Marsh involved the equitable distribution of personal injury proceeds.  At trial the family court awarded Wife 20% of Husband’s personal injury claim and Husband 20% of Wife’s consortium claim. Husband appealed, claiming “the proceeds are not marital property because the settlement included compensation for pain and suffering as well as compensation for loss of future post-divorce income.”

The Supreme Court noted three approaches to dividing such proceeds. One approach is to treat the proceeds as non-marital.  Another “referred to as the literal or mechanistic approach,” is to treat the proceeds as fully marital.  The third approach “often referred to as the analytic approach…involves an evaluation of the purpose of the compensation in the determination of the character of the award or settlement as marital or personal.” Under this approach, “compensation for pain and suffering is personal.  Compensation for loss of wages and medical expenses incurred during the marriage is marital but compensation for future economic losses non marital.” (citations omitted).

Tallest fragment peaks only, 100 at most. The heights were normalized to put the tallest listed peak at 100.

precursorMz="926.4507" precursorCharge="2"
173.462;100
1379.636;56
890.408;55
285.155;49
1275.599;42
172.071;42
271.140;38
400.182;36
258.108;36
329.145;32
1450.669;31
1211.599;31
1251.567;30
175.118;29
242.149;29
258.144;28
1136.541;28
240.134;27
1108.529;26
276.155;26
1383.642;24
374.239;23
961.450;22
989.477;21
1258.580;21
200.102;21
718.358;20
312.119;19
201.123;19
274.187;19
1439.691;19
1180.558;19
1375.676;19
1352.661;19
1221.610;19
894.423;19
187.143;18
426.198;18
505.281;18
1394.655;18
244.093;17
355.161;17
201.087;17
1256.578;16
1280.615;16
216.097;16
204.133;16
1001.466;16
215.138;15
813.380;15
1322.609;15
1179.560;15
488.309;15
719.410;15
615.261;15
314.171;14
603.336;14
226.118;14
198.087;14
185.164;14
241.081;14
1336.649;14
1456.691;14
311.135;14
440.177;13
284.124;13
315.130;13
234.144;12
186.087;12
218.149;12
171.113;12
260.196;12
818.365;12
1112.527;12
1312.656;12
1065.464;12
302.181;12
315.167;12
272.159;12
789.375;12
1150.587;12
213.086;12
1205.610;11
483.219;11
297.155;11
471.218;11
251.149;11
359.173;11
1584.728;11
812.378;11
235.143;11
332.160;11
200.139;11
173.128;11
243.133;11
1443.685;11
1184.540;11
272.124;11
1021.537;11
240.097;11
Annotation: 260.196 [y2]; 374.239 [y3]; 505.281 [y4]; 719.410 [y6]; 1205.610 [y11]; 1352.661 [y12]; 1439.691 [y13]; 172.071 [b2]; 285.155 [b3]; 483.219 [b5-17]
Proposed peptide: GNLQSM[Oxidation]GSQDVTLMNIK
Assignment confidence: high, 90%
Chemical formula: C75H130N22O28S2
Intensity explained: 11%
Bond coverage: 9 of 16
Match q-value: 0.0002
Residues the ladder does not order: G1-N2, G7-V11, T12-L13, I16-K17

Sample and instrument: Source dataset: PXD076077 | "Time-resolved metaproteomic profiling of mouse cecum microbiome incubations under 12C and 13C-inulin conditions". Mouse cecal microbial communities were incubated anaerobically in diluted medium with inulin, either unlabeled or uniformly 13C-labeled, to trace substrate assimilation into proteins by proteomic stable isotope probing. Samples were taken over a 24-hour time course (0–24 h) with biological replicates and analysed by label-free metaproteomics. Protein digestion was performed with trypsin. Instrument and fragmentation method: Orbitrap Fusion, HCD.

The Supreme Court decided to adopt the literal or mechanistic approach.  However, it noted this terminology is misleading:

The determination of whether property is marital or non-marital is but the first step in the process of equitably dividing the assets of the parties in a divorce action. Once the value and the status of the various assets as marital or non marital have been determined, the family court must then consider a host of factors relevant to the equitable division of the property deemed marital….

Classifying the property as marital merely gives the family court the authority to divide the award as the equities presented in the particular case may require. For example, the award or settlement may be the only asset of the marriage. The injured spouse who has collected against his or her tortfeasor or another liable party may be in better health and financial status than the other spouse who may have no responsible party from whom to collect.